Free Trial

Safari Books Online is a digital library providing on-demand subscription access to thousands of learning resources.


  • Create BookmarkCreate Bookmark
  • Create Note or TagCreate Note or Tag
  • PrintPrint
Share this Page URL
Help

11. Exception Handling: Risky Behavior > When you don’t want to handle an excep...

When you don’t want to handle an exception...

image with no caption

If you don’t want to handle an exception, you can duck it by declaring it.

When you call a risky method, the compiler needs you to acknowledge it. Most of the time, that means wrapping the risky call in a try/ catch. But you have another alternative, simply duck it and let the method that called you catch the exception.

It’s easy—all you have to do is declare that you throw the exceptions. Even though, technically, you aren’t the one doing the throwing, it doesn’t matter. You’re still the one letting the exception whiz right on by.

But if you duck an exception, then you don’t have a try/catch, so what happens when the risky method (doLaundry()) does throw the exception?

image with no caption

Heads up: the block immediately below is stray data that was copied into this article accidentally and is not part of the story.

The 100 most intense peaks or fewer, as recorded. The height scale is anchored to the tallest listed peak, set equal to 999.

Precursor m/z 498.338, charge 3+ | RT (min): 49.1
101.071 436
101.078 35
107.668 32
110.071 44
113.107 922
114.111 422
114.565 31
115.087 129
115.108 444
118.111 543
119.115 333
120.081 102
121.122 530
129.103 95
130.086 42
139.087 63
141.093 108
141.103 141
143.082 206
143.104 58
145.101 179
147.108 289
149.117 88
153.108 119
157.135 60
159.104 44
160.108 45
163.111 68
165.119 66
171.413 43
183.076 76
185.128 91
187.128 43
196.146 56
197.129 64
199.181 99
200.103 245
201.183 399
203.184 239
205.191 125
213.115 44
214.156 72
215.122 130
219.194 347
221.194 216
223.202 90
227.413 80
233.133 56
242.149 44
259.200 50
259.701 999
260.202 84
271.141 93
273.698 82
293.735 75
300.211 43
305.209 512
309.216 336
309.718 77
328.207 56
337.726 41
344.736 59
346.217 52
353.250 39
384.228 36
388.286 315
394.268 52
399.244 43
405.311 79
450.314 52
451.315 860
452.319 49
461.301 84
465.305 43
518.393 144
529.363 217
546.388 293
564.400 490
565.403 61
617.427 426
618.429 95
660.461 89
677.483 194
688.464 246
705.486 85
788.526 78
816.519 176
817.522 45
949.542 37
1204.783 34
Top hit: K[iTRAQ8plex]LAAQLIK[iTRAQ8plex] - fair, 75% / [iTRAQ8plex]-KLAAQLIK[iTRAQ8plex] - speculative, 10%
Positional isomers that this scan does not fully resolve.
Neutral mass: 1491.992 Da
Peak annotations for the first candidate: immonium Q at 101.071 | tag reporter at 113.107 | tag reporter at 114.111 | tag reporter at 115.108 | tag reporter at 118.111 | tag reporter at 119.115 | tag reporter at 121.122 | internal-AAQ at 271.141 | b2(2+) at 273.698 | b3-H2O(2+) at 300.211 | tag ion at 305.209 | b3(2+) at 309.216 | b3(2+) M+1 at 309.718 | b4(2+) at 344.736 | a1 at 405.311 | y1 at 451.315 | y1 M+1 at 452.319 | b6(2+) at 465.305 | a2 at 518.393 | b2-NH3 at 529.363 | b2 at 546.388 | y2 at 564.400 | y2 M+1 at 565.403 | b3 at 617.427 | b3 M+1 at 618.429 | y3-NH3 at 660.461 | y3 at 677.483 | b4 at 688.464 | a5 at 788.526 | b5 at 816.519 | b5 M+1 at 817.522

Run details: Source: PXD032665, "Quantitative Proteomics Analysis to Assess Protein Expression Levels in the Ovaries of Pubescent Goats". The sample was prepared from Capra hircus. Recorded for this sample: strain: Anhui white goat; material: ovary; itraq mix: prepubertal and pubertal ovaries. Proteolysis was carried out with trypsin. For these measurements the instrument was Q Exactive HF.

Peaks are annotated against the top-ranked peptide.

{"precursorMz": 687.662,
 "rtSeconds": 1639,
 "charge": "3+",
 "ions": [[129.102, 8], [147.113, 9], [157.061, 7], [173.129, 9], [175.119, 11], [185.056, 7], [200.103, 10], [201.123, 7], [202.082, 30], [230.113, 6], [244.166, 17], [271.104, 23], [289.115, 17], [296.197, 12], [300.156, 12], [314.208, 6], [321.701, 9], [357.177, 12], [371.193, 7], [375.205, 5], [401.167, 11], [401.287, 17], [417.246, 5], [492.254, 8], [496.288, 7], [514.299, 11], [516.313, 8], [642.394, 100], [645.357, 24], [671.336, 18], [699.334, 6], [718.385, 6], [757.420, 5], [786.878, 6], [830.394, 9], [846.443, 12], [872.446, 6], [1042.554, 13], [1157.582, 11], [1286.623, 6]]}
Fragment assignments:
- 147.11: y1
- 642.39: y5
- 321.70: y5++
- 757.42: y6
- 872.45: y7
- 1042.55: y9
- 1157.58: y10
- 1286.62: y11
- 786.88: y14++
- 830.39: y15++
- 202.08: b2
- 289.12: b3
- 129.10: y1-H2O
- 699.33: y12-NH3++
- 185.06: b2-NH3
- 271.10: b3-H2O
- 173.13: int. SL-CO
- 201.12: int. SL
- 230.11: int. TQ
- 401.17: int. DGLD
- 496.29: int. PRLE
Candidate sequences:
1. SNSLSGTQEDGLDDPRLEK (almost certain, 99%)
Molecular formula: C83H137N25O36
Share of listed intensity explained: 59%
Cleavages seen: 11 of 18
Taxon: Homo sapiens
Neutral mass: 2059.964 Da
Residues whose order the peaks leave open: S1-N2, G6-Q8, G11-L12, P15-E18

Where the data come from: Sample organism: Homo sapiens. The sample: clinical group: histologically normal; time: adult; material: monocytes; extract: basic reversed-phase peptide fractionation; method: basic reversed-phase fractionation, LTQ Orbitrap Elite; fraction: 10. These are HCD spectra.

When a method throws an exception, that method is popped off the stack immediately, and the exception is thrown to the next method down the stack—the caller. But if the caller is a ducker, then there’s no catch for it so the caller pops off the stack immediately, and the exception is thrown to the next method and so on... where does it end? You’ll see a little later.


  

You are currently reading a PREVIEW of this book.

                                                                                                                    

Get instant access to over $1 million worth of books and videos.

  

Start a Free 10-Day Trial


  
  • Safari Books Online
  • Create BookmarkCreate Bookmark
  • Create Note or TagCreate Note or Tag
  • PrintPrint